The More Act
by Caty Tidwell
The War on Drugs, which President Nixon announced back in June of 1971, has come under considerable scrutiny as of late. The vast majority of citizens feel that, as a whole, we have been waging war against the common man, and it’s a battle none can win. The fact of the matter is, prohibition never works. We’ve seen this throughout history. So when the House Judiciary Committee approved the Marijuana Opportunity Reinvestment and Expungement (MORE) Act, we saw modern history being made. It marked the first time a congressional committee has approved a marijuana legalization bill.
But what does the MORE Act do?
The MORE Act would decriminalize cannabis at the federal level and remove it from the list of federally controlled substances. Considering medicinal marijuana is legal in 33 states and recreational use legal in 11, most agree that this legislation, which would allow states to set their own policies, is long overdue. Beyond giving states the power to rule as they see fit regarding cannabis, the bill would also require federal courts to expunge prior marijuana convictions while also giving states incentives to expunge the criminal records of those with marijuana offenses. Several proposals for more research on the demographic characteristics of people convicted of federal marijuana offenses, as well as the racial disparities in prohibition enforcement for communities targeted by the War on Drugs, were put forth and approved during this hearing.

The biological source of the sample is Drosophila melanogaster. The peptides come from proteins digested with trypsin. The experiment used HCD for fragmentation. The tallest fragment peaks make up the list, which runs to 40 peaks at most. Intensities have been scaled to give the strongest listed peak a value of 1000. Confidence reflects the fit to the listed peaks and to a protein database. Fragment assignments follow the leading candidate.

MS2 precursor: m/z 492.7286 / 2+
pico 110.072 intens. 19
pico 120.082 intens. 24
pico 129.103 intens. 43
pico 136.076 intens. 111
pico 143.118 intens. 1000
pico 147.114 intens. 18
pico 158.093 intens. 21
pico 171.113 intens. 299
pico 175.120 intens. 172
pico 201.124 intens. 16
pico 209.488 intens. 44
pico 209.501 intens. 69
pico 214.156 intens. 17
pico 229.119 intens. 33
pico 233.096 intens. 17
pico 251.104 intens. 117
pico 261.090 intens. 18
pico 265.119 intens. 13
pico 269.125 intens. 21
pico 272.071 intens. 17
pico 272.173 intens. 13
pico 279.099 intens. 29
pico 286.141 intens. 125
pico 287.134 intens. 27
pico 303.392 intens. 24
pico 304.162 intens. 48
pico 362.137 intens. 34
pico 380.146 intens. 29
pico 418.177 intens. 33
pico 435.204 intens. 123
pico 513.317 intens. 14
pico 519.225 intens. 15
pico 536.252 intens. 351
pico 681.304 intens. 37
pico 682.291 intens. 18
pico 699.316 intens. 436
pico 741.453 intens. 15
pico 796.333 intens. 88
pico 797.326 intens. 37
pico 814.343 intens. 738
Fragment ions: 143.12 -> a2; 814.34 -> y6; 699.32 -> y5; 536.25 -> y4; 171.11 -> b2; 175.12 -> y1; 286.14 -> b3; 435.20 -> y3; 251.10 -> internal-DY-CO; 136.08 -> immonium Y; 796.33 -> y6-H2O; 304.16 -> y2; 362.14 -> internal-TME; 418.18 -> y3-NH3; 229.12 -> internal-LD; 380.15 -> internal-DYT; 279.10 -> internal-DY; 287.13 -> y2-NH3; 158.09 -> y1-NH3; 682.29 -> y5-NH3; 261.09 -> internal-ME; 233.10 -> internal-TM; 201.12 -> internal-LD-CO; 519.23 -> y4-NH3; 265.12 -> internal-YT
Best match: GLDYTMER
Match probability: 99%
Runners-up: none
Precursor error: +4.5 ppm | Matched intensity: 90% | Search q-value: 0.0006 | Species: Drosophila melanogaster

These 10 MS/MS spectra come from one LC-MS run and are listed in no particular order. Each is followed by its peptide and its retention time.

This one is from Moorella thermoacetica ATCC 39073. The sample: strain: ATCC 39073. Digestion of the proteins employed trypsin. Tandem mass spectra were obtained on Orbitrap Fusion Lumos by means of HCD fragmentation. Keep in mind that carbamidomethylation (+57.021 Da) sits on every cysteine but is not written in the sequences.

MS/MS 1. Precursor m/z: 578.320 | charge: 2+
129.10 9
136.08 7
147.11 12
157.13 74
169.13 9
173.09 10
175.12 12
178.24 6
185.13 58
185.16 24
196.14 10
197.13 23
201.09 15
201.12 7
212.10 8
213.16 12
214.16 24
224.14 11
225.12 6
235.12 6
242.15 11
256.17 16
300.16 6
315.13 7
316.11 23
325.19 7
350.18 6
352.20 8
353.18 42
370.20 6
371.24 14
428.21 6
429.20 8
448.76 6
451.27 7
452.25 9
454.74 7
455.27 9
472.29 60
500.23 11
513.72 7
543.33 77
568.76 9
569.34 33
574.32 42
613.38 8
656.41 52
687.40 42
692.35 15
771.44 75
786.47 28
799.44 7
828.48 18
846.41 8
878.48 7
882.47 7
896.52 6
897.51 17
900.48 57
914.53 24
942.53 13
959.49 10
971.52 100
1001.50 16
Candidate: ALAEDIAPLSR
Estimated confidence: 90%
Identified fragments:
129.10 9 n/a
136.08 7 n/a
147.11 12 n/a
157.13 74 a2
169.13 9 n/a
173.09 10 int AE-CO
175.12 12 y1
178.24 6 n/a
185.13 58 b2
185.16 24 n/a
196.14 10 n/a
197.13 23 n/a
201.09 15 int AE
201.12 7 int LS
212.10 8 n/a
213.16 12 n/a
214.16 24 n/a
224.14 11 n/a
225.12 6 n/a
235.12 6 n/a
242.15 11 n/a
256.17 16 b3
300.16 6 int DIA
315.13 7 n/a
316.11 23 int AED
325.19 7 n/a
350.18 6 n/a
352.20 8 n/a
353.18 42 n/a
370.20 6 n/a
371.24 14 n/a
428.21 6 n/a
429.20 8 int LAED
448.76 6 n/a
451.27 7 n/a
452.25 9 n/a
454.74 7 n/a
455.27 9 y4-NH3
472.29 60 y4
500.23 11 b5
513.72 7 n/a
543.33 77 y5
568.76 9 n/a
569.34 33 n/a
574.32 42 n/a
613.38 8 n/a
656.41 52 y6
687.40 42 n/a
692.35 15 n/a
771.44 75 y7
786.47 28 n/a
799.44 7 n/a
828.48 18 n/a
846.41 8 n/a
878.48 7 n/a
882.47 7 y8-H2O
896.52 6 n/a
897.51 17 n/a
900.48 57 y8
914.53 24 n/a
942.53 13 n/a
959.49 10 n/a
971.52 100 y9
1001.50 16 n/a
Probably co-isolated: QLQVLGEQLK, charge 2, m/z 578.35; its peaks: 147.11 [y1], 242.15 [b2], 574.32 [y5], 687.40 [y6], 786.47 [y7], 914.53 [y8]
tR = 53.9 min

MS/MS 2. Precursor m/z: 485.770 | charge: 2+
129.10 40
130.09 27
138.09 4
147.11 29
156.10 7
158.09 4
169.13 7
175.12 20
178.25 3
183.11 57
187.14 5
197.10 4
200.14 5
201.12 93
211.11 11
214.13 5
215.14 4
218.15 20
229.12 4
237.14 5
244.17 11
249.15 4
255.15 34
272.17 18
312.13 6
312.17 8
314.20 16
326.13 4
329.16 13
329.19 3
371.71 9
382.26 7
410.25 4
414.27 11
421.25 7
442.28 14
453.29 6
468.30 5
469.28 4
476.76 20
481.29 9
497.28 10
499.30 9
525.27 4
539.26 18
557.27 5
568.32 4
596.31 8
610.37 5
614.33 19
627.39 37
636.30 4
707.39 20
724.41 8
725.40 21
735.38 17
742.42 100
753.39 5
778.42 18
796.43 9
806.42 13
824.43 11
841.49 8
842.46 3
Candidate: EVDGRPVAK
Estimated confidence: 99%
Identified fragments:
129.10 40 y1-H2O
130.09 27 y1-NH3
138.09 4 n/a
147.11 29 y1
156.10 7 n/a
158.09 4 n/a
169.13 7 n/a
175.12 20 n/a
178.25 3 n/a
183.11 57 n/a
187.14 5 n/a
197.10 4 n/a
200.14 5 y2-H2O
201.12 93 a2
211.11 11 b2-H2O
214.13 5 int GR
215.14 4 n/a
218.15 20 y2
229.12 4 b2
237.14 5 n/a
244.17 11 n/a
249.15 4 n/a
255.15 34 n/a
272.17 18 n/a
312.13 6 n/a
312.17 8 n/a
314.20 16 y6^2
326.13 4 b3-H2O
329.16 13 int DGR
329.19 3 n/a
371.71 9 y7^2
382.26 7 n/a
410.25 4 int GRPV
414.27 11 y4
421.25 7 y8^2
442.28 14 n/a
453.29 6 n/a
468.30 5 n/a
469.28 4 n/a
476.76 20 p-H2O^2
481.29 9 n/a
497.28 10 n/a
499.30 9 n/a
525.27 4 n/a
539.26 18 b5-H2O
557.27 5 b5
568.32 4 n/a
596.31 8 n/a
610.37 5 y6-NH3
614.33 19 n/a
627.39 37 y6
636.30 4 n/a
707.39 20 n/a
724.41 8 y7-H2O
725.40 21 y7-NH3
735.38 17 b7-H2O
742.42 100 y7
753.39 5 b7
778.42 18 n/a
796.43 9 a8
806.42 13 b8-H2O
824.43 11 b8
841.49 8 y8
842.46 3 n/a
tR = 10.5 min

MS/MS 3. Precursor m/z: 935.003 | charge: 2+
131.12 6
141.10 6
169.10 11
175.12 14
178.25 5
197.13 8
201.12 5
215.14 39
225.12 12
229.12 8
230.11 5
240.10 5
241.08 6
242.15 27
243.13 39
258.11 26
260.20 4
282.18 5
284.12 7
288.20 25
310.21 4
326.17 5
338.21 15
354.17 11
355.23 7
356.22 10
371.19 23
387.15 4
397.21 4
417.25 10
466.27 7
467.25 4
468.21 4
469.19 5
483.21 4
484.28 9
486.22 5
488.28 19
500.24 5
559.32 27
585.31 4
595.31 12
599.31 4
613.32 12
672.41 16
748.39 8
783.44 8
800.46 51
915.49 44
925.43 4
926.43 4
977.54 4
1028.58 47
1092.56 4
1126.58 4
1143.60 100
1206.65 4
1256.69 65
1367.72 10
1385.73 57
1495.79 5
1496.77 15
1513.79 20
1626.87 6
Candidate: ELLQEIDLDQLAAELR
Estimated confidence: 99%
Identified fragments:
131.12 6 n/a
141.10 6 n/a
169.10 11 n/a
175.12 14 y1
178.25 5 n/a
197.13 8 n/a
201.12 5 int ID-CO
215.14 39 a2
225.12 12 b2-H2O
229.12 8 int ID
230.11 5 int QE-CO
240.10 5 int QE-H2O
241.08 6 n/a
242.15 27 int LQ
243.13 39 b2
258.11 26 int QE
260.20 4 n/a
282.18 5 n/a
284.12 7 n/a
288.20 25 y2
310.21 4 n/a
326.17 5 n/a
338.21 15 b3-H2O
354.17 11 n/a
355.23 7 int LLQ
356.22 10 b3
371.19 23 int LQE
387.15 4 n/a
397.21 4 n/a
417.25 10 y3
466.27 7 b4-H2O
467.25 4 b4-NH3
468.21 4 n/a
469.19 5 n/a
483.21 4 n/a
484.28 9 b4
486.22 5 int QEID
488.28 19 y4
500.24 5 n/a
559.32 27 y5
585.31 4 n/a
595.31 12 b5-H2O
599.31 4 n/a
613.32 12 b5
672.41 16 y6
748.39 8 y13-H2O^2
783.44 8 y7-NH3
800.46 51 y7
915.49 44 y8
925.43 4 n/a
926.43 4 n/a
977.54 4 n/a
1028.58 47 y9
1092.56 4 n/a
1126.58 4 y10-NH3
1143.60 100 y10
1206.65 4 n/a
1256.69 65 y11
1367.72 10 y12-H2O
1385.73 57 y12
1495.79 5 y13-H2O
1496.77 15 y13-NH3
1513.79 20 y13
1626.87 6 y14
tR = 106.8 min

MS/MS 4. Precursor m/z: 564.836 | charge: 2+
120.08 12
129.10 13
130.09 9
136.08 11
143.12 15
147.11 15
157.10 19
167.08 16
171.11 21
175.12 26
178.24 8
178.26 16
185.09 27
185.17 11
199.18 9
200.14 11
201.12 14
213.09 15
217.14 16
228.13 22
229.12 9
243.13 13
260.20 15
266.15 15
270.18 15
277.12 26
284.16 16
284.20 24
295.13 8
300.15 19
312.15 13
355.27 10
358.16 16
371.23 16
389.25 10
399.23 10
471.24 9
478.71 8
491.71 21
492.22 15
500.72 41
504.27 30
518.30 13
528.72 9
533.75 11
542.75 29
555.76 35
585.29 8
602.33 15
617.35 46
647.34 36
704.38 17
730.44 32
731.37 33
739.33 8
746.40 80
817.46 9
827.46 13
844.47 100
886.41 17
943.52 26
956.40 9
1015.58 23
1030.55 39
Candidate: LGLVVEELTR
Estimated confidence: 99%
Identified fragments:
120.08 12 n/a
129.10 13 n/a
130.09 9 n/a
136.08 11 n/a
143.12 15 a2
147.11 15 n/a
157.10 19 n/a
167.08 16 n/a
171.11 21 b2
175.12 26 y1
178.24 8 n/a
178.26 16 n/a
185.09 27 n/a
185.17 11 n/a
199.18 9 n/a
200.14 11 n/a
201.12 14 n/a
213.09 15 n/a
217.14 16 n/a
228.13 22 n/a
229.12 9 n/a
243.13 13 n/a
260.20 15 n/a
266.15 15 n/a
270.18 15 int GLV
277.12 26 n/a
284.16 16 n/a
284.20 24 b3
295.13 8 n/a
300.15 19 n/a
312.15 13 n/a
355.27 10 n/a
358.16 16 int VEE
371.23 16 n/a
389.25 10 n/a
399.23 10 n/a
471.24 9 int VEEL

Not only is the MORE Act set to correct some of these injustices, but it will also provide funding for community programs to help those who have been negatively impacted by imposing a 5% tax on all marijuana products…